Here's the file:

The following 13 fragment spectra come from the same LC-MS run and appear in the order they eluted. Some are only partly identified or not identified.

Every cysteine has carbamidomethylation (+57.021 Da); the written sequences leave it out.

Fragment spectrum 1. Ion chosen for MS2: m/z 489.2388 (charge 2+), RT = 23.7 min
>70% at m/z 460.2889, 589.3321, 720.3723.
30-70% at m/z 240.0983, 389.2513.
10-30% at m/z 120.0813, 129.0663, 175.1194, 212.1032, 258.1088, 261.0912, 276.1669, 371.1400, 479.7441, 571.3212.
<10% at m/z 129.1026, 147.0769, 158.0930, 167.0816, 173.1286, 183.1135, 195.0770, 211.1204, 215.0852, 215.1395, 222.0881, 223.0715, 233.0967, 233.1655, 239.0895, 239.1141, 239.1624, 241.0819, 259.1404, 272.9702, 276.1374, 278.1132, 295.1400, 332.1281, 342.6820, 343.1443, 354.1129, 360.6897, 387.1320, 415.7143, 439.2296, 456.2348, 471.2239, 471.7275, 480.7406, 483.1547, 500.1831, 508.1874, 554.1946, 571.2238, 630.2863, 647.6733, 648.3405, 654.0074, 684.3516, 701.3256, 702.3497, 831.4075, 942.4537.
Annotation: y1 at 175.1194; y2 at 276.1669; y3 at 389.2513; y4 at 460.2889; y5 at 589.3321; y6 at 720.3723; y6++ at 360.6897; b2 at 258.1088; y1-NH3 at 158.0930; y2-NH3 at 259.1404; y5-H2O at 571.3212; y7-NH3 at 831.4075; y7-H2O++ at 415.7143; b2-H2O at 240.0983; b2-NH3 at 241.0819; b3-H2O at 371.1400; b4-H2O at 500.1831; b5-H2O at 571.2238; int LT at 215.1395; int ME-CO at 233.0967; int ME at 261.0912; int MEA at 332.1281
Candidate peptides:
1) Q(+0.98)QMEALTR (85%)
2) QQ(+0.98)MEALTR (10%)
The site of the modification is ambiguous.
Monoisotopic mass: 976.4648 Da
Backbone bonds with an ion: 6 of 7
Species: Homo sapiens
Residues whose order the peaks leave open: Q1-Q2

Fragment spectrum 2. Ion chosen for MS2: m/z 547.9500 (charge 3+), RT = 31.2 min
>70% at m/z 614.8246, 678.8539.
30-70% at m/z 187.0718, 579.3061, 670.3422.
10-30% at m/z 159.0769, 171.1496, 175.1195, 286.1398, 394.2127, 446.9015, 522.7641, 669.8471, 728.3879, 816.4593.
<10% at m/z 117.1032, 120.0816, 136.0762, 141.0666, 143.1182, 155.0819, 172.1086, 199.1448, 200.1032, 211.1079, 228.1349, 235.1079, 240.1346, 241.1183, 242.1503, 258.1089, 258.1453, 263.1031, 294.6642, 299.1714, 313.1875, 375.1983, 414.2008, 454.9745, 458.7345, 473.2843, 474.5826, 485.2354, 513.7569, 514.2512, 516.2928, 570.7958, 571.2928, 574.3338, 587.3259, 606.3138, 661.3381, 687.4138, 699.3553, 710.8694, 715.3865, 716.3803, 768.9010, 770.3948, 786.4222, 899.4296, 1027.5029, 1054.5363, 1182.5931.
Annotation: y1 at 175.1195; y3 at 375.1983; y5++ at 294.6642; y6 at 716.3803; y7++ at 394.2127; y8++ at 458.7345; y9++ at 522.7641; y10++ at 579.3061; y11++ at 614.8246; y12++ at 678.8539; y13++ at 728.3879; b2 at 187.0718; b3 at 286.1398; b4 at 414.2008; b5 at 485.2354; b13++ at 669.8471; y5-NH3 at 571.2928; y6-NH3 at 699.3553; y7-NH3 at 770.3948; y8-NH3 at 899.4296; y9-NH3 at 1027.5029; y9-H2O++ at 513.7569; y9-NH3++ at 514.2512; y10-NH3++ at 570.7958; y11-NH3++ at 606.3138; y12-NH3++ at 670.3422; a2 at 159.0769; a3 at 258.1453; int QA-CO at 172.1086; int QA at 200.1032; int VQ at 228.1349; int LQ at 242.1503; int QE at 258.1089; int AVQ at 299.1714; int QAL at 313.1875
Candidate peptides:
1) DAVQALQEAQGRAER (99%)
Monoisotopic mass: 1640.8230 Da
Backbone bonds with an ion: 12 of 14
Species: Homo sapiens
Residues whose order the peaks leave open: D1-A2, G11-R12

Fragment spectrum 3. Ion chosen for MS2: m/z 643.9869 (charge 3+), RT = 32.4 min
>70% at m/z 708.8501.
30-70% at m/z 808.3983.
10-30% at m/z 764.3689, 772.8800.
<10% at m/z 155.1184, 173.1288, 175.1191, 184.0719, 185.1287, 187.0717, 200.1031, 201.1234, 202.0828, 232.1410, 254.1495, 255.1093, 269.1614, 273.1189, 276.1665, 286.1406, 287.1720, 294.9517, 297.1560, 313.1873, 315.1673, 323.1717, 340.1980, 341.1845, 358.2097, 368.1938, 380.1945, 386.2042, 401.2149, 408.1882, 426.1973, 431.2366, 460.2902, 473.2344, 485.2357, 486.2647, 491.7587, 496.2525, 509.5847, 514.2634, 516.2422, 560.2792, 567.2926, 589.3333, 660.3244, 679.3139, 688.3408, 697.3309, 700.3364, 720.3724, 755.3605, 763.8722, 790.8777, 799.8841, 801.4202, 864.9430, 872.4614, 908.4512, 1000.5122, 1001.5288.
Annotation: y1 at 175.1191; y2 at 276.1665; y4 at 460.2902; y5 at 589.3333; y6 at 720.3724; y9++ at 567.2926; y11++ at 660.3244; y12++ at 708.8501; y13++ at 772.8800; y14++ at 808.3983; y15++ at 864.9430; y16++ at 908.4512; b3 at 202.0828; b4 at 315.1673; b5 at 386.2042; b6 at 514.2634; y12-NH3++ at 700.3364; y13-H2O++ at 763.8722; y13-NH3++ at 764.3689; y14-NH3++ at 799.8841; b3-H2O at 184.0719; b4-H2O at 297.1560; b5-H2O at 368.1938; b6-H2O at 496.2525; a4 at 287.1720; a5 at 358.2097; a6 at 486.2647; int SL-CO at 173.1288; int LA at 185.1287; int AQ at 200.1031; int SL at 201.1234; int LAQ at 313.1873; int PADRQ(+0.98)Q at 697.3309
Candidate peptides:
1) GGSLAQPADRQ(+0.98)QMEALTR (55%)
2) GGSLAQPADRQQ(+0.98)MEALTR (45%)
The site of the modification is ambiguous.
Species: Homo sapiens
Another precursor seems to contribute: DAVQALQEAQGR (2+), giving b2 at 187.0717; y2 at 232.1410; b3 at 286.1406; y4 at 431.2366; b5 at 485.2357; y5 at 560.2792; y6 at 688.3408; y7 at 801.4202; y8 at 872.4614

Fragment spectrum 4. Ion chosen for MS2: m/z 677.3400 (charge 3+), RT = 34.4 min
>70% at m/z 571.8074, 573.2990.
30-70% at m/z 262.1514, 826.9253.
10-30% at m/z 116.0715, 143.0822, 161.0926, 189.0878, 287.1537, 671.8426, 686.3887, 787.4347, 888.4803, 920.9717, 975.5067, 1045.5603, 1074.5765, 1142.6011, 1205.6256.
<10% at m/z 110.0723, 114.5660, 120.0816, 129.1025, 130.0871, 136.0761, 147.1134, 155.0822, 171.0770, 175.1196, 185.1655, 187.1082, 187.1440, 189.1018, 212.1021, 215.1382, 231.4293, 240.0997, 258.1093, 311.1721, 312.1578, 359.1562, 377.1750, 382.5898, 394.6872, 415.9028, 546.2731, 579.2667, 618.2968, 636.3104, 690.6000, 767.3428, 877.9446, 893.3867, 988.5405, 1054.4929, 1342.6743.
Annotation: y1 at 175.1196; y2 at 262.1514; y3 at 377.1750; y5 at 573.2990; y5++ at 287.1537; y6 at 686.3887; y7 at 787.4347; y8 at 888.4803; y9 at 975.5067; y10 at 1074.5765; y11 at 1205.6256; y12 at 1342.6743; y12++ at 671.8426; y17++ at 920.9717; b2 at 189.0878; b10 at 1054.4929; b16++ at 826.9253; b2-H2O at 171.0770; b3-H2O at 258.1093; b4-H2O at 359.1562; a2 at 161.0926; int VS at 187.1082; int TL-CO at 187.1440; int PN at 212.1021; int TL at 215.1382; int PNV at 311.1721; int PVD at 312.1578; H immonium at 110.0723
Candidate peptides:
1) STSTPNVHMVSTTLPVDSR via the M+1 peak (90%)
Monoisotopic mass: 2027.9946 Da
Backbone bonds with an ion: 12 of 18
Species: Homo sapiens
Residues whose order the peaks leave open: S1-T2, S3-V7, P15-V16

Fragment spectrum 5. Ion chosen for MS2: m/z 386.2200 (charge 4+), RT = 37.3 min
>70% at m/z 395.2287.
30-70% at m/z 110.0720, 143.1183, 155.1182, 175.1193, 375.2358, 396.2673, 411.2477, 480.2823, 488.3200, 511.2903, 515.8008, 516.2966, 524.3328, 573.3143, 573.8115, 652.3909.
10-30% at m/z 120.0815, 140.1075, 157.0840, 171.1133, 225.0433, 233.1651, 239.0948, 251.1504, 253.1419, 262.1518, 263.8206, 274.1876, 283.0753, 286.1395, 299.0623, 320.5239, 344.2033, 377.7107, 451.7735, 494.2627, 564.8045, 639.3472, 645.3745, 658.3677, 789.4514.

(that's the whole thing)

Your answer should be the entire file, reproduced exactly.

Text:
The following 13 fragment spectra come from the same LC-MS run and appear in the order they eluted. Some are only partly identified or not identified.

Every cysteine has carbamidomethylation (+57.021 Da); the written sequences leave it out.

Fragment spectrum 1. Ion chosen for MS2: m/z 489.2388 (charge 2+), RT = 23.7 min
>70% at m/z 460.2889, 589.3321, 720.3723.
30-70% at m/z 240.0983, 389.2513.
10-30% at m/z 120.0813, 129.0663, 175.1194, 212.1032, 258.1088, 261.0912, 276.1669, 371.1400, 479.7441, 571.3212.
<10% at m/z 129.1026, 147.0769, 158.0930, 167.0816, 173.1286, 183.1135, 195.0770, 211.1204, 215.0852, 215.1395, 222.0881, 223.0715, 233.0967, 233.1655, 239.0895, 239.1141, 239.1624, 241.0819, 259.1404, 272.9702, 276.1374, 278.1132, 295.1400, 332.1281, 342.6820, 343.1443, 354.1129, 360.6897, 387.1320, 415.7143, 439.2296, 456.2348, 471.2239, 471.7275, 480.7406, 483.1547, 500.1831, 508.1874, 554.1946, 571.2238, 630.2863, 647.6733, 648.3405, 654.0074, 684.3516, 701.3256, 702.3497, 831.4075, 942.4537.
Annotation: y1 at 175.1194; y2 at 276.1669; y3 at 389.2513; y4 at 460.2889; y5 at 589.3321; y6 at 720.3723; y6++ at 360.6897; b2 at 258.1088; y1-NH3 at 158.0930; y2-NH3 at 259.1404; y5-H2O at 571.3212; y7-NH3 at 831.4075; y7-H2O++ at 415.7143; b2-H2O at 240.0983; b2-NH3 at 241.0819; b3-H2O at 371.1400; b4-H2O at 500.1831; b5-H2O at 571.2238; int LT at 215.1395; int ME-CO at 233.0967; int ME at 261.0912; int MEA at 332.1281
Candidate peptides:
1) Q(+0.98)QMEALTR (85%)
2) QQ(+0.98)MEALTR (10%)
The site of the modification is ambiguous.
Monoisotopic mass: 976.4648 Da
Backbone bonds with an ion: 6 of 7
Species: Homo sapiens
Residues whose order the peaks leave open: Q1-Q2

Fragment spectrum 2. Ion chosen for MS2: m/z 547.9500 (charge 3+), RT = 31.2 min
>70% at m/z 614.8246, 678.8539.
30-70% at m/z 187.0718, 579.3061, 670.3422.
10-30% at m/z 159.0769, 171.1496, 175.1195, 286.1398, 394.2127, 446.9015, 522.7641, 669.8471, 728.3879, 816.4593.
<10% at m/z 117.1032, 120.0816, 136.0762, 141.0666, 143.1182, 155.0819, 172.1086, 199.1448, 200.1032, 211.1079, 228.1349, 235.1079, 240.1346, 241.1183, 242.1503, 258.1089, 258.1453, 263.1031, 294.6642, 299.1714, 313.1875, 375.1983, 414.2008, 454.9745, 458.7345, 473.2843, 474.5826, 485.2354, 513.7569, 514.2512, 516.2928, 570.7958, 571.2928, 574.3338, 587.3259, 606.3138, 661.3381, 687.4138, 699.3553, 710.8694, 715.3865, 716.3803, 768.9010, 770.3948, 786.4222, 899.4296, 1027.5029, 1054.5363, 1182.5931.
Annotation: y1 at 175.1195; y3 at 375.1983; y5++ at 294.6642; y6 at 716.3803; y7++ at 394.2127; y8++ at 458.7345; y9++ at 522.7641; y10++ at 579.3061; y11++ at 614.8246; y12++ at 678.8539; y13++ at 728.3879; b2 at 187.0718; b3 at 286.1398; b4 at 414.2008; b5 at 485.2354; b13++ at 669.8471; y5-NH3 at 571.2928; y6-NH3 at 699.3553; y7-NH3 at 770.3948; y8-NH3 at 899.4296; y9-NH3 at 1027.5029; y9-H2O++ at 513.7569; y9-NH3++ at 514.2512; y10-NH3++ at 570.7958; y11-NH3++ at 606.3138; y12-NH3++ at 670.3422; a2 at 159.0769; a3 at 258.1453; int QA-CO at 172.1086; int QA at 200.1032; int VQ at 228.1349; int LQ at 242.1503; int QE at 258.1089; int AVQ at 299.1714; int QAL at 313.1875
Candidate peptides:
1) DAVQALQEAQGRAER (99%)
Monoisotopic mass: 1640.8230 Da
Backbone bonds with an ion: 12 of 14
Species: Homo sapiens
Residues whose order the peaks leave open: D1-A2, G11-R12

Fragment spectrum 3. Ion chosen for MS2: m/z 643.9869 (charge 3+), RT = 32.4 min
>70% at m/z 708.8501.
30-70% at m/z 808.3983.
10-30% at m/z 764.3689, 772.8800.
<10% at m/z 155.1184, 173.1288, 175.1191, 184.0719, 185.1287, 187.0717, 200.1031, 201.1234, 202.0828, 232.1410, 254.1495, 255.1093, 269.1614, 273.1189, 276.1665, 286.1406, 287.1720, 294.9517, 297.1560, 313.1873, 315.1673, 323.1717, 340.1980, 341.1845, 358.2097, 368.1938, 380.1945, 386.2042, 401.2149, 408.1882, 426.1973, 431.2366, 460.2902, 473.2344, 485.2357, 486.2647, 491.7587, 496.2525, 509.5847, 514.2634, 516.2422, 560.2792, 567.2926, 589.3333, 660.3244, 679.3139, 688.3408, 697.3309, 700.3364, 720.3724, 755.3605, 763.8722, 790.8777, 799.8841, 801.4202, 864.9430, 872.4614, 908.4512, 1000.5122, 1001.5288.
Annotation: y1 at 175.1191; y2 at 276.1665; y4 at 460.2902; y5 at 589.3333; y6 at 720.3724; y9++ at 567.2926; y11++ at 660.3244; y12++ at 708.8501; y13++ at 772.8800; y14++ at 808.3983; y15++ at 864.9430; y16++ at 908.4512; b3 at 202.0828; b4 at 315.1673; b5 at 386.2042; b6 at 514.2634; y12-NH3++ at 700.3364; y13-H2O++ at 763.8722; y13-NH3++ at 764.3689; y14-NH3++ at 799.8841; b3-H2O at 184.0719; b4-H2O at 297.1560; b5-H2O at 368.1938; b6-H2O at 496.2525; a4 at 287.1720; a5 at 358.2097; a6 at 486.2647; int SL-CO at 173.1288; int LA at 185.1287; int AQ at 200.1031; int SL at 201.1234; int LAQ at 313.1873; int PADRQ(+0.98)Q at 697.3309
Candidate peptides:
1) GGSLAQPADRQ(+0.98)QMEALTR (55%)
2) GGSLAQPADRQQ(+0.98)MEALTR (45%)
The site of the modification is ambiguous.
Species: Homo sapiens
Another precursor seems to contribute: DAVQALQEAQGR (2+), giving b2 at 187.0717; y2 at 232.1410; b3 at 286.1406; y4 at 431.2366; b5 at 485.2357; y5 at 560.2792; y6 at 688.3408; y7 at 801.4202; y8 at 872.4614

Fragment spectrum 4. Ion chosen for MS2: m/z 677.3400 (charge 3+), RT = 34.4 min
>70% at m/z 571.8074, 573.2990.
30-70% at m/z 262.1514, 826.9253.
10-30% at m/z 116.0715, 143.0822, 161.0926, 189.0878, 287.1537, 671.8426, 686.3887, 787.4347, 888.4803, 920.9717, 975.5067, 1045.5603, 1074.5765, 1142.6011, 1205.6256.
<10% at m/z 110.0723, 114.5660, 120.0816, 129.1025, 130.0871, 136.0761, 147.1134, 155.0822, 171.0770, 175.1196, 185.1655, 187.1082, 187.1440, 189.1018, 212.1021, 215.1382, 231.4293, 240.0997, 258.1093, 311.1721, 312.1578, 359.1562, 377.1750, 382.5898, 394.6872, 415.9028, 546.2731, 579.2667, 618.2968, 636.3104, 690.6000, 767.3428, 877.9446, 893.3867, 988.5405, 1054.4929, 1342.6743.
Annotation: y1 at 175.1196; y2 at 262.1514; y3 at 377.1750; y5 at 573.2990; y5++ at 287.1537; y6 at 686.3887; y7 at 787.4347; y8 at 888.4803; y9 at 975.5067; y10 at 1074.5765; y11 at 1205.6256; y12 at 1342.6743; y12++ at 671.8426; y17++ at 920.9717; b2 at 189.0878; b10 at 1054.4929; b16++ at 826.9253; b2-H2O at 171.0770; b3-H2O at 258.1093; b4-H2O at 359.1562; a2 at 161.0926; int VS at 187.1082; int TL-CO at 187.1440; int PN at 212.1021; int TL at 215.1382; int PNV at 311.1721; int PVD at 312.1578; H immonium at 110.0723
Candidate peptides:
1) STSTPNVHMVSTTLPVDSR via the M+1 peak (90%)
Monoisotopic mass: 2027.9946 Da
Backbone bonds with an ion: 12 of 18
Species: Homo sapiens
Residues whose order the peaks leave open: S1-T2, S3-V7, P15-V16

Fragment spectrum 5. Ion chosen for MS2: m/z 386.2200 (charge 4+), RT = 37.3 min
>70% at m/z 395.2287.
30-70% at m/z 110.0720, 143.1183, 155.1182, 175.1193, 375.2358, 396.2673, 411.2477, 480.2823, 488.3200, 511.2903, 515.8008, 516.2966, 524.3328, 573.3143, 573.8115, 652.3909.
10-30% at m/z 120.0815, 140.1075, 157.0840, 171.1133, 225.0433, 233.1651, 239.0948, 251.1504, 253.1419, 262.1518, 263.8206, 274.1876, 283.0753, 286.1395, 299.0623, 320.5239, 344.2033, 377.7107, 451.7735, 494.2627, 564.8045, 639.3472, 645.3745, 658.3677, 789.4514.